On Sunday (Jan. 20), the moon, snuggled up as close as it ever does to Earth, will pass through our planet's shadow and put on a show for millions across North and South America.
If you just want to see the thing, you can walk outside at 12 minutes past midnight on the U.S. East Coast (9:12 p.m. on the West Coast) and look up. That's when the eclipse will be at its climax — the Earth, moon and sun will be exactly lined up in an eclipse. [Why Does the Moon Turn Red During a Total Lunar Eclipse?]
But, if you have hand warmers and a large hat and scarf, you can stick around for the moon's full dance through Earth's shadow. At about 9:36 p.m. EST (6:36 p.m. PST), the moon will first move into part of Earth's shadow, called the penumbra.
This is when the eclipse will start — Earth's shadow will block some sunlight from reaching the moon, but not all of it. The moon will slightly dim as it moves into and across the penumbra, but observers will only notice the dimming very slightly, if at all, according to NASA's Jet Propulsion Laboratory.
Then, things will start to heat up.
At 10:33 p.m. EST (7:33 p.m. PST), the moon will move farther behind Earth and the sun, and part of it will enter our planet's darker shadow, called the umbra. Once this happens, one side of the moon will begin to darken, like someone is erasing chunks of it from the side.
This will continue until our sole satellite is fully within the umbra at 11:41 p.m. EST (8:41 p.m. PST). But the sky won't turn completely black — molecules in our atmosphere will make it so that red light from the sun will bend into Earth's shadow, according to NASA.
The red-tinted moon will again reach full eclipse at about 12:12 p.m. EST (9:12 p.m. PST) — when it is in the very middle of the umbra. At 12:43 a.m. EST Monday (Jan. 21), the moon will poke itself out of the umbra and into the penumbra; and at 1:50 a.m. EST (10:50 p.m. PST, Jan. 20), it will have totally left the umbra.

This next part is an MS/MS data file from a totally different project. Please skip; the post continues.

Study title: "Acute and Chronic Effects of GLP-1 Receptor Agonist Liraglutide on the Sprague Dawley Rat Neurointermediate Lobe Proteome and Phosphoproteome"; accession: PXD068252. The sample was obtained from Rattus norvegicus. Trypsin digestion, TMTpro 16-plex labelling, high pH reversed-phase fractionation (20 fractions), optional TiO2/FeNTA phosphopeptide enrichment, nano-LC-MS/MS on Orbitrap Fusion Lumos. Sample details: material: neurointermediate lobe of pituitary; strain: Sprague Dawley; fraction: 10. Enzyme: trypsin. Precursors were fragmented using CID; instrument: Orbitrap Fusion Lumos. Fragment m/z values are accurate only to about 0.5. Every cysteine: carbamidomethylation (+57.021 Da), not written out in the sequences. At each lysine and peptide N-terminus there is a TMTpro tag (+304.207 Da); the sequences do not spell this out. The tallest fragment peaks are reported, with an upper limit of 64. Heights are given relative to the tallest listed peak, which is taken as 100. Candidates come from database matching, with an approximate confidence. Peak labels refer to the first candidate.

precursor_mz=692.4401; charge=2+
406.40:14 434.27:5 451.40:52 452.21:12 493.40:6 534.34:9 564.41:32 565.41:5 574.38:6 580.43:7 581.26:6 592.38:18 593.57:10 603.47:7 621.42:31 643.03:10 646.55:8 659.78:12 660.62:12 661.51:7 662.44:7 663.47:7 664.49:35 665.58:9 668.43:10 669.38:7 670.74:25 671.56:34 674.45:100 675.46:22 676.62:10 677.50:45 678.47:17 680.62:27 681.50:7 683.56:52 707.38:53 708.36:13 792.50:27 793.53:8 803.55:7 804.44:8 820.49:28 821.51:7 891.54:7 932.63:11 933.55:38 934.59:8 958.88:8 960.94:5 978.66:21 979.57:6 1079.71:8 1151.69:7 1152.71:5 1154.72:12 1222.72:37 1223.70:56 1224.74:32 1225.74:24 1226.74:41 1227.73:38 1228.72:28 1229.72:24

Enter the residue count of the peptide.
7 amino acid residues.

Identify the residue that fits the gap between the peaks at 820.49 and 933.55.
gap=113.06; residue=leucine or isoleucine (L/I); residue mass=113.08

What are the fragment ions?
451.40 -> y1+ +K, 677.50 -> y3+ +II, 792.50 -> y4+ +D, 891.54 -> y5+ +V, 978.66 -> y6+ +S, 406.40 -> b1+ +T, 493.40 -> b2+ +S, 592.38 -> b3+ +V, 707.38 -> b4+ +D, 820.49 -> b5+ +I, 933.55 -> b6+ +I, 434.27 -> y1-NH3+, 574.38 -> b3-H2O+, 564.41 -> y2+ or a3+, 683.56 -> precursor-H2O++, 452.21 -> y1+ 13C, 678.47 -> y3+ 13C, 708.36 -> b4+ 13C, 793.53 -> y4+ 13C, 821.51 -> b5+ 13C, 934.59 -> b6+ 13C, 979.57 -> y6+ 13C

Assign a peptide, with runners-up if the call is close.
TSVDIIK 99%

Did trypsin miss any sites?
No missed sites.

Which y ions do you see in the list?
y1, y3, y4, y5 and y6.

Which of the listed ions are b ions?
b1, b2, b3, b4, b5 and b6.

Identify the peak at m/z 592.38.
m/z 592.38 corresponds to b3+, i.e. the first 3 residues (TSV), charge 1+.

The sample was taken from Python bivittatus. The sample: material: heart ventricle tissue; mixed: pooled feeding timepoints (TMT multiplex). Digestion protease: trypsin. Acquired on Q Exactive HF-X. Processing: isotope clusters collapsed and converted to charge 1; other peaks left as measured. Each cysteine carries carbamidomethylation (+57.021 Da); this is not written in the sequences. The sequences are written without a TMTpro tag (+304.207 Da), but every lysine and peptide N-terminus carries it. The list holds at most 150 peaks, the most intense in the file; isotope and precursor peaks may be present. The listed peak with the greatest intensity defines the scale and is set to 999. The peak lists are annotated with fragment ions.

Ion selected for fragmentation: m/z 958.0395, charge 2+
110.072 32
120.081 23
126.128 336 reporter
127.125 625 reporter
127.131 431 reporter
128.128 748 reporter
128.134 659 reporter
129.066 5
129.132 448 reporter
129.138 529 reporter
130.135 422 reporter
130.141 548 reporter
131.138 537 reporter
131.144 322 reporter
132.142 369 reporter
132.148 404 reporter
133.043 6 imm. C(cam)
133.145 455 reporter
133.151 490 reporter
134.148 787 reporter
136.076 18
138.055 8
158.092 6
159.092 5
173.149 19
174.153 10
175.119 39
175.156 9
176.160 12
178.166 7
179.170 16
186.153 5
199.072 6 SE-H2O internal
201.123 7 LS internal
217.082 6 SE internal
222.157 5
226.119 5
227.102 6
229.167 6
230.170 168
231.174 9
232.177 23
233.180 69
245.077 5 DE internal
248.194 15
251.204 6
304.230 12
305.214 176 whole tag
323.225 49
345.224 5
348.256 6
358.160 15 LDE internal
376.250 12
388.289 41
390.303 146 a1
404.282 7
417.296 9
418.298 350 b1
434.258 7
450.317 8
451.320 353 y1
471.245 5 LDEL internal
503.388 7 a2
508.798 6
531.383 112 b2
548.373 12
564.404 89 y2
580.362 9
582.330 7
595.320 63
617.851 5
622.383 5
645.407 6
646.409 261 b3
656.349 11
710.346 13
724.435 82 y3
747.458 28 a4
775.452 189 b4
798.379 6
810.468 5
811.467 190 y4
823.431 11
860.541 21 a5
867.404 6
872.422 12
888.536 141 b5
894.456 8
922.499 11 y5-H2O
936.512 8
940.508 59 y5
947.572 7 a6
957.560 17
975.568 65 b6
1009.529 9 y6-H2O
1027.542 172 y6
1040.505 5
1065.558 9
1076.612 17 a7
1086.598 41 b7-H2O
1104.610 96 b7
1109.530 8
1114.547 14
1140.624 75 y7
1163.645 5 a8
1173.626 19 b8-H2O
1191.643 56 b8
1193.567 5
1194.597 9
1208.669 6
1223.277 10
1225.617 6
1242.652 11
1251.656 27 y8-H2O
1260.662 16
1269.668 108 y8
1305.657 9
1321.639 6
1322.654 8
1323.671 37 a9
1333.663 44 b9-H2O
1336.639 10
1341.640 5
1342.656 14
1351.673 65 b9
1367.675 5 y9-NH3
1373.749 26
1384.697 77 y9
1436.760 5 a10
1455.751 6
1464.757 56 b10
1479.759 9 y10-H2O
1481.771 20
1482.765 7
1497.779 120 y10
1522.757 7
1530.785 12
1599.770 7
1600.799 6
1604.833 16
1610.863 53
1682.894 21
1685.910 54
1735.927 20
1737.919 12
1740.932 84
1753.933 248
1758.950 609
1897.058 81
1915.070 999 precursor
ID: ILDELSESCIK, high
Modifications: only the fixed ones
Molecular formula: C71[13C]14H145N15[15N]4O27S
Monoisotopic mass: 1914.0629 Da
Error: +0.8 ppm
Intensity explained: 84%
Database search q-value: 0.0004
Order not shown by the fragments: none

Finally, the eclipse will end at 2:48 a.m. EST (11:48 p.m. PST), when the moon is also fully out of the penumbra, according to NASA.
Though these times mark the moon's location in the sky relative to Earth and the sun, the very nature of the eclipse — such as the shade of red it turns — will depend on weather and atmosphere conditions that day. Because it's a supermoon, it might turn a darker shade than it would if the moon were farther away from Earth during the eclipse, according to NASA.
You can watch the eclipse with others at viewing parties that will take place across the U.S., such as at the Oregon Museum of Science and Industry; Texas A&M International University; the University of California, Irvine; Rowan University in Glassboro, New Jersey; and the Adler Planetarium in Chicago. Call your local planetarium or university to see if there might be a viewing party nearby.
The eclipse will also be visible partially in other parts of the world, except around Asia and Australia.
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Originally published on Live Science.